• A pulsating, or spitting, fan pattern may be caused by a loose nozzle, clogged vent hole on the supply cup, or the packing may be leaking around the needle.
  • If the spray pattern is offset to one side or the other, the air ports in the air cap or the ports in the horns may be plugged.
  • If the spray pattern is heavy on the top or the bottom, rotate the air cap 180°. If the pattern reverses, the air cap is the problem. If it stays the same, the fluid tip or needle may be damaged.
  • Other spray pattern problems may be a result of improper air pressure, improper reducing of the material, or wrong size spray nozzle.

Sequence for Painting a Single-Engine or Light Twin Airplane

As a general practice on any surface being painted, spray each application of coating in a different direction to facilitate even and complete coverage. After you apply the primer, apply the tack coat and subsequent top coats in opposite directions, one coat vertically and the next horizontally, as appropriate.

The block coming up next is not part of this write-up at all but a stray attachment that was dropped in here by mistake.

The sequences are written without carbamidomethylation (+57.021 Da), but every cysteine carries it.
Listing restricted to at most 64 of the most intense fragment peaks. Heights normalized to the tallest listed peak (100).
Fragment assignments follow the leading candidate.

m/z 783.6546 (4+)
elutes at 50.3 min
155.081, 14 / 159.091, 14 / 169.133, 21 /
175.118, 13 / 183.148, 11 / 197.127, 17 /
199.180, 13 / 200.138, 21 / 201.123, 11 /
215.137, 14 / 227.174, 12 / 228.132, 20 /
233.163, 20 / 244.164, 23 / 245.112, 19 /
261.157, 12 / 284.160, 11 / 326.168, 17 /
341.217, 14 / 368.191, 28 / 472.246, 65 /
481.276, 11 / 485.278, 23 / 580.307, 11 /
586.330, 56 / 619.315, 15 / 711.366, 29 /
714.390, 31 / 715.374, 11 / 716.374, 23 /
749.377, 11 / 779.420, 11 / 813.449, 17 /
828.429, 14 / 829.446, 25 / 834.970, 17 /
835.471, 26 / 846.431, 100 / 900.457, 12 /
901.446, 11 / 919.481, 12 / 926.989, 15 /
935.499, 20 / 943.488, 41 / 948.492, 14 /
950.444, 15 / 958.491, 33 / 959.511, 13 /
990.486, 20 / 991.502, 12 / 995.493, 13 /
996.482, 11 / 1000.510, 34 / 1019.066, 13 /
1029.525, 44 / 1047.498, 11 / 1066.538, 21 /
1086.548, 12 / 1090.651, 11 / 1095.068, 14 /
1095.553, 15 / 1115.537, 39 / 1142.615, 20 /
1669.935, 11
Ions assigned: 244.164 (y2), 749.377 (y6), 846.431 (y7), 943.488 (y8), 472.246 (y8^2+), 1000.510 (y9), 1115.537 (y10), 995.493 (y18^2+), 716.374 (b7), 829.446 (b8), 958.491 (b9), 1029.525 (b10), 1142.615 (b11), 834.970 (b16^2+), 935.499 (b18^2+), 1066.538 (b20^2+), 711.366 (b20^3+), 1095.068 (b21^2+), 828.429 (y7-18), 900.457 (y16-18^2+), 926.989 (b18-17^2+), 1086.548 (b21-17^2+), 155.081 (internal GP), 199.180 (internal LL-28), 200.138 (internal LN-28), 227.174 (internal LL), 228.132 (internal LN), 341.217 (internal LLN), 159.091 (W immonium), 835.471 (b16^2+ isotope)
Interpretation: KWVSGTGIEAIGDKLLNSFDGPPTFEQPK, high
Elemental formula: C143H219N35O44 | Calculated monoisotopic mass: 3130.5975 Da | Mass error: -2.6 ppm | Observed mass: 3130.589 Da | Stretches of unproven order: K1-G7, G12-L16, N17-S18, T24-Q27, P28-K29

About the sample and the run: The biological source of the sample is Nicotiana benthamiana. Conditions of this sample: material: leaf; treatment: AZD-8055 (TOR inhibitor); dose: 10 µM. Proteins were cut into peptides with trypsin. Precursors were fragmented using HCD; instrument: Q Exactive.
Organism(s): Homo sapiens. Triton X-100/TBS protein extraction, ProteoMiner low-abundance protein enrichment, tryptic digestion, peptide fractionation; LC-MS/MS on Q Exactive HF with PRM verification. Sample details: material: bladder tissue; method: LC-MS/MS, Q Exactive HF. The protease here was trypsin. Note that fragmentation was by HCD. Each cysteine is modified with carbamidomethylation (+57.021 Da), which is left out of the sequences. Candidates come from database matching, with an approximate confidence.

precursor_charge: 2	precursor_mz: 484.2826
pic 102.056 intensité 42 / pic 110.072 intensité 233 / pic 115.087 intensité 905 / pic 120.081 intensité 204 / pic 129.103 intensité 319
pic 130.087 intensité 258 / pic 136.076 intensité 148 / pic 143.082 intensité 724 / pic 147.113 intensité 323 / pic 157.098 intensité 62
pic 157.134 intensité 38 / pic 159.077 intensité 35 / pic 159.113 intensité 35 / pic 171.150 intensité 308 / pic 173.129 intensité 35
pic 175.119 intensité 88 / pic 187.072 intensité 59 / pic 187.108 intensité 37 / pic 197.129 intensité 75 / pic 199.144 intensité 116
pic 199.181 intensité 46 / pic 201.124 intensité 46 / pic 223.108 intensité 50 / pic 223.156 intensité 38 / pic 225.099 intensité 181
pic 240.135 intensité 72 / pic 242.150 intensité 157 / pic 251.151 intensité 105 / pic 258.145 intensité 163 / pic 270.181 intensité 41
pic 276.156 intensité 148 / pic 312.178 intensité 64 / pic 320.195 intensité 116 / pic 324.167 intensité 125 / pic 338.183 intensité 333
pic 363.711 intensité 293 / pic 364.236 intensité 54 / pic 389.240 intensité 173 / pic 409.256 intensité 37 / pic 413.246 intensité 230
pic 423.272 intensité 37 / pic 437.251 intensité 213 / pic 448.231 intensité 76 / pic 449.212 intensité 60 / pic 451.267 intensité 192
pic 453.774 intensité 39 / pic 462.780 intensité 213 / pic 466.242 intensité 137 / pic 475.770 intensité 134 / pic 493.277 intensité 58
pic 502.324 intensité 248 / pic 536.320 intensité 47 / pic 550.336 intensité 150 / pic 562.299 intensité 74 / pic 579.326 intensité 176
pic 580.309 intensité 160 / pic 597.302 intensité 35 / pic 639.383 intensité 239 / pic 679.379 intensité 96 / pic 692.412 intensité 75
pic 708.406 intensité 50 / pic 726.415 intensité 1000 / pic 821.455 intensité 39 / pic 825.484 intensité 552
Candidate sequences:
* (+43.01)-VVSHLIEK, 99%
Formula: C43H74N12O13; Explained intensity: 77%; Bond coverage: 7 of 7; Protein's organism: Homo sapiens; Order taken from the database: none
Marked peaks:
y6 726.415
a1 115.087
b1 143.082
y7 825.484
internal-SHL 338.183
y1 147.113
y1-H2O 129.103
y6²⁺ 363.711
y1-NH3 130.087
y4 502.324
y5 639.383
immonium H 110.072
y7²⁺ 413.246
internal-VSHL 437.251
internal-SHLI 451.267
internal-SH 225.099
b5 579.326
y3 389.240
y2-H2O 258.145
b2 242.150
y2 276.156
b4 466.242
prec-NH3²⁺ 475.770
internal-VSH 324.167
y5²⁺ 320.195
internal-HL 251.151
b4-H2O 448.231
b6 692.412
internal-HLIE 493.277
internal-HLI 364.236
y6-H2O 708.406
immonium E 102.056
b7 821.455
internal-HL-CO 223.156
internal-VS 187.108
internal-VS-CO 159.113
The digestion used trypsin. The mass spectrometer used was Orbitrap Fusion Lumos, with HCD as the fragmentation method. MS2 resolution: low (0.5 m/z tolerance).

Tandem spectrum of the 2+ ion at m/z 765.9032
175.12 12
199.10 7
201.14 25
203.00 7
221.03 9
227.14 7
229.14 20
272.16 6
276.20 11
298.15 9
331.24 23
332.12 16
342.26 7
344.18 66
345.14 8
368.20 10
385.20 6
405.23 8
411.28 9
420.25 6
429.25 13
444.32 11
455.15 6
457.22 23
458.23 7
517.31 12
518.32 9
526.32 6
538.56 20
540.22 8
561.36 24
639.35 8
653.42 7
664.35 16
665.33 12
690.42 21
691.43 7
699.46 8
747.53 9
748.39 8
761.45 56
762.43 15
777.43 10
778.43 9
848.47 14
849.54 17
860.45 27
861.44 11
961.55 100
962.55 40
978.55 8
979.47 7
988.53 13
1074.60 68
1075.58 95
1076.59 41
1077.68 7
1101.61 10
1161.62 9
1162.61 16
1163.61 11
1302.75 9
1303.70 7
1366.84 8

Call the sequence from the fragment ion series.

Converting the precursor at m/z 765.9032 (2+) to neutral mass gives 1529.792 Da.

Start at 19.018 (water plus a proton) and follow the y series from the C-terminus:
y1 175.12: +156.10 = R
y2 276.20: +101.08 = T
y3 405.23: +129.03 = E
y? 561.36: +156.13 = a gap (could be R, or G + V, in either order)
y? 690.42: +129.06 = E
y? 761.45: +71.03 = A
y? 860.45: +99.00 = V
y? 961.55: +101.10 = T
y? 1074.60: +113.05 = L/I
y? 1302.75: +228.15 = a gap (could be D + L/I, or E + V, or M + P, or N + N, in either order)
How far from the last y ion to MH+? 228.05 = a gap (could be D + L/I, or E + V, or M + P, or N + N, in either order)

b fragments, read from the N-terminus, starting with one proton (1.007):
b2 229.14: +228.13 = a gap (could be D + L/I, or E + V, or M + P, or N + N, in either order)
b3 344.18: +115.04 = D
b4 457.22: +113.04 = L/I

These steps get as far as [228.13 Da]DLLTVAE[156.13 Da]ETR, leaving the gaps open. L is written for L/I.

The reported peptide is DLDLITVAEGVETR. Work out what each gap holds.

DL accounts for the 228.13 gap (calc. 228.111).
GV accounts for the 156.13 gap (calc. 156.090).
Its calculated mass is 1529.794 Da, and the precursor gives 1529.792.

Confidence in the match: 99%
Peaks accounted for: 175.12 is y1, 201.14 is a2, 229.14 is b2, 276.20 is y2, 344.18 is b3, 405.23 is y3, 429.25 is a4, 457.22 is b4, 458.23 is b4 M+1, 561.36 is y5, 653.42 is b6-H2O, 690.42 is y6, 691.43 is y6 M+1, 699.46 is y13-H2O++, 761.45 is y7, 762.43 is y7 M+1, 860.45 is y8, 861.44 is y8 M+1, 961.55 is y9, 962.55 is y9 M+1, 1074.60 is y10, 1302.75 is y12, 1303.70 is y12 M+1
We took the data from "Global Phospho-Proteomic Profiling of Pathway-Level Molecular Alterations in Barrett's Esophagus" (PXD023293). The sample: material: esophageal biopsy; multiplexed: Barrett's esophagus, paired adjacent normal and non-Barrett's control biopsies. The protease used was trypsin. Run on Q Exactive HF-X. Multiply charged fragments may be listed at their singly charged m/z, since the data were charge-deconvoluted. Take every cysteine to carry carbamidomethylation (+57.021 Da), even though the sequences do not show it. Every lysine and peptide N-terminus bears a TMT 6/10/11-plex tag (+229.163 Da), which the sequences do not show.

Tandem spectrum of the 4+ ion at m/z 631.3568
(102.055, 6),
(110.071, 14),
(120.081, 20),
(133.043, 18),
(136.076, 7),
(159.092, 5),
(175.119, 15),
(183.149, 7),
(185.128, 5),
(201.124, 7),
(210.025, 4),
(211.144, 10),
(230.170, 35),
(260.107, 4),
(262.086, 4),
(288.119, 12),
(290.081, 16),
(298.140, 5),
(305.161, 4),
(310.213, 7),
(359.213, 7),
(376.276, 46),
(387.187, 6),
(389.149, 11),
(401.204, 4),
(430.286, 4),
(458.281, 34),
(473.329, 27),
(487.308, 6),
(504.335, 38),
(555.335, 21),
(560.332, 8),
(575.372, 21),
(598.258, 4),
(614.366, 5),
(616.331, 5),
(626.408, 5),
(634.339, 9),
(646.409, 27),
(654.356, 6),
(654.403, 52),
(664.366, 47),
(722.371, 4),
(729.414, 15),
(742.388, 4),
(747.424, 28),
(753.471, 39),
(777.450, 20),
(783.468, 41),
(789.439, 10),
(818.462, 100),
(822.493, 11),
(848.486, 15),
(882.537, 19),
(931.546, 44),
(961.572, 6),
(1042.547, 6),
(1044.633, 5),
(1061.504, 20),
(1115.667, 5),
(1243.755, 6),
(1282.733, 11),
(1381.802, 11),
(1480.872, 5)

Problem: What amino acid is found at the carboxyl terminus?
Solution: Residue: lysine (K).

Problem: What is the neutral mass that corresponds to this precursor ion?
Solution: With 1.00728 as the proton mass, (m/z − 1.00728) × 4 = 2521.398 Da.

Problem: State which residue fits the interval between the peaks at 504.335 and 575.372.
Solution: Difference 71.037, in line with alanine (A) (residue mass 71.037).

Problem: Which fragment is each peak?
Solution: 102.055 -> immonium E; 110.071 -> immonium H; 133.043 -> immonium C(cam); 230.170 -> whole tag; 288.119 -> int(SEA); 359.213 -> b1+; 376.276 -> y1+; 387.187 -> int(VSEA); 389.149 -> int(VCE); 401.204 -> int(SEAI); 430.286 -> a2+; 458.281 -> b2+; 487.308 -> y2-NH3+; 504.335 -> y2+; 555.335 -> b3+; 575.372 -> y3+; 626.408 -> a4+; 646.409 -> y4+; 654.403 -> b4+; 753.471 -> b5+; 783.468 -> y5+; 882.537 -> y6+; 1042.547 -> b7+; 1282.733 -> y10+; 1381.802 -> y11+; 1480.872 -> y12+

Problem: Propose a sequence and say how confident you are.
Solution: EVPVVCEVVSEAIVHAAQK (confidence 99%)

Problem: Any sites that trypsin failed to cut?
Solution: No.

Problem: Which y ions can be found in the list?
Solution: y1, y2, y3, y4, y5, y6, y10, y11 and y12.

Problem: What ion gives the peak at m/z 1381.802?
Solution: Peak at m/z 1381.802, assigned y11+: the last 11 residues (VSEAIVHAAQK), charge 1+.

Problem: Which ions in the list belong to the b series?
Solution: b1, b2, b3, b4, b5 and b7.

Start by spraying all the corners and gaps between the control surfaces and fixed surfaces. Paint the leading and trailing edges of all surfaces. Spray the landing gear and wheel wells, if applicable, and paint the bottom of the fuselage up the sides to a horizontal break, such as a seam line. Paint the underside of the horizontal stabilizer. Paint the vertical stabilizer and the rudder, and then move to the top of the horizontal stabilizer. Spray the top and sides of the fuselage down to the point of the break from spraying the underside of the fuselage. Then, spray the underside of the wings. Complete the job by spraying the top of the wings.

The biggest challenge is to control the overspray and keep the paint line wet. The ideal scenario would be to have another experienced painter with a second spray gun help with the painting. It is much easier to keep the paint wet and the job is completed in half the time.